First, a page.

The Importance of Counting People in Public Libraries

One of the best decisions I have ever made in my career as a library leader/manager was to install people counters at the Benson Memorial Library at the end of 2015. I paid around $300 USD for the counters, I installed them myself, and every day I came to the library I would check the number for the previous day, reset the counters, and record our daily tally in a spreadsheet. Over the years those numbers all came together and they told a story:

  • The numbers that were previously reported were off by about 60,000 visits/year.
  • Visits to the library during my time as Executive Director grew steadily over 4.5 years.

Combining the daily visit counts with our circulation and event attendance gave me a fuller picture of the library at that point in time. Those three metrics became my go to for talking to the community about the importance of the library, for talking to the Board of Directors about the direction of the library, and to advocate for more funding through local municipalities or grants. I don’t know how I would have been able to do my work at the Benson Memorial Library without them.

Fast forward to my time currently at Wellington City Libraries, specifically the last few weeks, where I have been working with the team at Bellwether to install and begin using their people counting system in all of the 20 public libraries and community centers which we oversee. Our network of public libraries and community spaces up until this point all relied on different technologies to collect their visitor numbers, and amongst staff there was a thought that not all of our systems were working as well as they should. When it came time to finally get people counters at the largest library I oversee (Johnsonville Library @ Waitohi Community Hub) I went with Bellwether because, simply stated, they had great technology at a great price and were super easy to work with. Over the last 7 months of using our Bellwether people counters at Johnsonville Library @ Waitohi Community Hub we’ve been able to understand just how busy we are (174,108 visits since January 1, 2021), understand our peak hours of the day to better roster our staff (M-F from 3pm-5pm), and then use those total numbers to successfully advocate for an additional 1.5 full time equivalent staff positions to help with increased library usage. And now after many site visits and installations over the past two weeks we’re one step closer towards all Wellington City Libraries & Community Centers using the same people counting system to measure how much our spaces are being visited by the public. I’m excited about what we’ll see once all of our libraries & community centers are all humming along together and collecting this data using the same methods.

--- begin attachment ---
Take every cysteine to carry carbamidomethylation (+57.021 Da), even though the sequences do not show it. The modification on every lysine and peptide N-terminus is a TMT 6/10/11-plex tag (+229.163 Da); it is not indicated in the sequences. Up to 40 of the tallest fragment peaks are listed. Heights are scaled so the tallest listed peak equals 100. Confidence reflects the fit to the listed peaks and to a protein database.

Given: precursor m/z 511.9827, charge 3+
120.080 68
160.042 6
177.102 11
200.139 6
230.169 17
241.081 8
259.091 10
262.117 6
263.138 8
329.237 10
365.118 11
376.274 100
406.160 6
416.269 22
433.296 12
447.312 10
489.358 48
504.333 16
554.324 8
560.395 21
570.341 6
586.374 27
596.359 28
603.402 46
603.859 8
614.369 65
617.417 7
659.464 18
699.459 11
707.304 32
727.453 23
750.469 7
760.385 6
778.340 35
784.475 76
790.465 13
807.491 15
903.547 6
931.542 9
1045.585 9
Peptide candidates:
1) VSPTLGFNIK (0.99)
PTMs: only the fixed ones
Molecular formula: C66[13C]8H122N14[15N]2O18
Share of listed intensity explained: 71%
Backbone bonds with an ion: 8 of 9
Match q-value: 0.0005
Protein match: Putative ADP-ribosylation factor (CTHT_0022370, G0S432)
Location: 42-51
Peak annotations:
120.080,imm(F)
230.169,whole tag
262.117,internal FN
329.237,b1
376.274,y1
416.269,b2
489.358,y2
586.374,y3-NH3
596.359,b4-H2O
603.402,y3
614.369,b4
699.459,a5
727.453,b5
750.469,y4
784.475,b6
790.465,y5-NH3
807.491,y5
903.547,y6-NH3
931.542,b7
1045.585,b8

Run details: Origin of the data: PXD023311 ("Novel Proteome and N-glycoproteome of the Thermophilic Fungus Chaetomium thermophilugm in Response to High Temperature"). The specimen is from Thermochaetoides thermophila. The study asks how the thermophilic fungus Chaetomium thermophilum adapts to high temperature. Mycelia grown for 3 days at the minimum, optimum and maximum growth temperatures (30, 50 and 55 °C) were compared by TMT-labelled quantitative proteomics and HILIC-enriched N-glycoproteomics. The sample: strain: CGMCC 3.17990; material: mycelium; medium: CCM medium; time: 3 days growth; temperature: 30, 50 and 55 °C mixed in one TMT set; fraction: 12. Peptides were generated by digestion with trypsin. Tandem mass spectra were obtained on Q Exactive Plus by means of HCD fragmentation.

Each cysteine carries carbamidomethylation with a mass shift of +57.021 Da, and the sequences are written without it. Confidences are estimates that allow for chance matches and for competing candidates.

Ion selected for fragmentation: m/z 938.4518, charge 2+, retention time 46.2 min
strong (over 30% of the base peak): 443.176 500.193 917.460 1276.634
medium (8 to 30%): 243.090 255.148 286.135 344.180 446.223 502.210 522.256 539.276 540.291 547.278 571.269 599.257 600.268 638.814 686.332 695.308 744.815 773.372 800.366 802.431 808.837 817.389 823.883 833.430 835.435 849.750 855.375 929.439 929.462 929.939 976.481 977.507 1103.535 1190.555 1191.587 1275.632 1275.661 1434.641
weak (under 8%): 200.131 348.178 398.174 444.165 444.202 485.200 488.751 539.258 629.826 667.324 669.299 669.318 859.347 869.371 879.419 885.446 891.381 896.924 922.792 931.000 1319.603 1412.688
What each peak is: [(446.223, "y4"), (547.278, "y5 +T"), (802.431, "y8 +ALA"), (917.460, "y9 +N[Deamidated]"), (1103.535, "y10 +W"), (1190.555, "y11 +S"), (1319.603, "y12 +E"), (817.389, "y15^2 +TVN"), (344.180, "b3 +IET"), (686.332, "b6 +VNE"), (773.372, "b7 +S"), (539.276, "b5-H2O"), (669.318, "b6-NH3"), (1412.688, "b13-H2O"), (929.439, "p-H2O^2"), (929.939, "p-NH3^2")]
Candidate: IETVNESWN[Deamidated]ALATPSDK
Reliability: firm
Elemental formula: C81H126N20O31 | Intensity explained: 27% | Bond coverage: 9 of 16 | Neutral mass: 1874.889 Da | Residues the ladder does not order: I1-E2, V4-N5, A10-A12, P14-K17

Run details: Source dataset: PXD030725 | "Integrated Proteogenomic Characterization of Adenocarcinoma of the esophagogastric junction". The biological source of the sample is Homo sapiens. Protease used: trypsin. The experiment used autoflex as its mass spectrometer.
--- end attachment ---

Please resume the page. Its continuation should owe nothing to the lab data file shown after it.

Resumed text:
Look Mom and Dad! I can do physical labor!

No statistic is the be all end all for libraries. People counts will never tell the full story. Neither will circulation, program attendance, wifi usage, etc. But when we bring all of these things together and weave it into the overall story of what public libraries & community centers are doing we can really show our communities and our funders the kind of impact we have. Libraries collect stories, but we are also storytellers too. One of my favorite parts about working in library leadership these days is telling that story to everyone that asks me about libraries. Do you want to see what public libraries & community centers can do? Well sure why not let me tell you about them, and let’s sprinkle in some of these numbers here and there. Tell the story of your library! Use that data! Be very proud of the amazing work you are doing.


  1. I am SO glad we finally have ours installed after 8 months of not having one. I *know* I’ve driven the foot traffic up since I started there a year ago, and it will be so good to actually demonstrate that!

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